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2020 Florida Weather Highlights

2020 Atlantic Hurricane Statistics (split by category) [© 2020, floridareview.co.uk, all rights reserved]
2020 Atlantic Hurricane Statistics (split by category) [© 2020, floridareview.co.uk, all rights reserved]

After several quiet years, weather forecasters think we might be entering a more active hurricane season. Early forecasts put 2020 as another above average season.

Prior to 2016, Florida had gone a record ten years without a hurricane making landfall, that is until Hurricane Hermine hit Apalachee Bay in the Panhandle.

Though the official hurricane season runs from June to November, it is not uncommon for storms to form before the start of the season, in April/May, or well beyond the end of the season right through to the following January.


In 2012 both Alberto and Beryl formed in May and in 2015 Ana also formed in May. In 2016 Alex formed in January and Bonnie in May. In 2017, Arlene formed in April and in 2018, another storm called Alberto formed in late May. 2019 was no different with Andrea also forming in May.

Already in 2020 by June 2, just two days into the official 2020 Hurricane Season there had been three tropical storms. The storms then came thick and fast with Cristobal, Dolly, Edouard and Fay being the earliest letter C, D, E and F storms respectively.

Mirroring 2005, on July 22 Gonzalo became the earliest letter G storm since Gert, followed by Hanna the following day with the earliest letter H storm since Harvey and Isaias on July 29 with the earliest letter I storm since Irene, all in 2005.

August and September are traditionally the most active months and Josephine became the earliest letter J storm since Jose quickly followed by Kyle, the earliest letter K storm since the deadly Katrina, both again in 2005.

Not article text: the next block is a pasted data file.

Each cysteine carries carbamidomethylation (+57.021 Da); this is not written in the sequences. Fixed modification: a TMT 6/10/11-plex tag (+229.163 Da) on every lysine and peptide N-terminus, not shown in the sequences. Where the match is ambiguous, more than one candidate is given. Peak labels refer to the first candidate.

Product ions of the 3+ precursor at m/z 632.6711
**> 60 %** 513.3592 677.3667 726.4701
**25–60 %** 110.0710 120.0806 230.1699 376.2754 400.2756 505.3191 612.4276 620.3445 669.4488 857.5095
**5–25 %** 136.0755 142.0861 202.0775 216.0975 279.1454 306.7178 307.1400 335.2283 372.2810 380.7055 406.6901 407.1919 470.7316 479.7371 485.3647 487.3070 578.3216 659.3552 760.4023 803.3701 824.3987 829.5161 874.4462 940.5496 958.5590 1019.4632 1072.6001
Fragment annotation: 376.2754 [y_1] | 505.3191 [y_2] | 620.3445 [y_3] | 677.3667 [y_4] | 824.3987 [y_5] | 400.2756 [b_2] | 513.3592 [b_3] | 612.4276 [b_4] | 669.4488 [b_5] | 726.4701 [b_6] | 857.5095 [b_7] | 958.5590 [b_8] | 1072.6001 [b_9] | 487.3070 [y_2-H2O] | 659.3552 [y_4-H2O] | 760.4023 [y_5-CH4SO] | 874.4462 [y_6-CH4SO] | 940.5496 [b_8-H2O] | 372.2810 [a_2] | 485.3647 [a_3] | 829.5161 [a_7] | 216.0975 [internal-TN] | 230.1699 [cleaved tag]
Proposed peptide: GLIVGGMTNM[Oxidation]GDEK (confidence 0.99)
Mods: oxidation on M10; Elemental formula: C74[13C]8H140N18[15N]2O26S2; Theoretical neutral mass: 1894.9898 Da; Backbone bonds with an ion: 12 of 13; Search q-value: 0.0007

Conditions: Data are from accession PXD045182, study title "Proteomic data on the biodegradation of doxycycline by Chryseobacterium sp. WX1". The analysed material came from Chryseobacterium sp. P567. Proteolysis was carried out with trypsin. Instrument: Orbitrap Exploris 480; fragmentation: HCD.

The records continued to be broken with the earliest letter L, M, N, O, P and R storms all beating their 2005 equivalents.

Unlike 2005, so far most of the 2020 season storms have been relatively weak with the exception of category 4 Hurricanes Laura and Teddy.

With the appearance of Tropical Storm Vicky, that left just one more letter (Wilfred) to go. Like in 2005, the World Meteorological Organization (WMO) have had to resort to letters from the Greek alphabet to continue the storm names.

Hurricane predictions for 2020

Department of Atmospheric Science at Colorado State University

The team led by Philip J. Klotzbach from the Department of Atmospheric Science at Colorado State University (CSU) normally make their first predictions in April/May time but like in 2019 for the 2020 hurricane season they published a very early extended range forecast.

They anticipated a higher probability of major storm activity. This was due to their prediction of the reduced likelihood of El Niño developing and they put forward five different scenarios with percentage probabilities. Of the five scenarios, the one with the highest percentage forecasted fourteen to seventeen named storms, nine to eleven hurricanes of which four to five could be major hurricanes.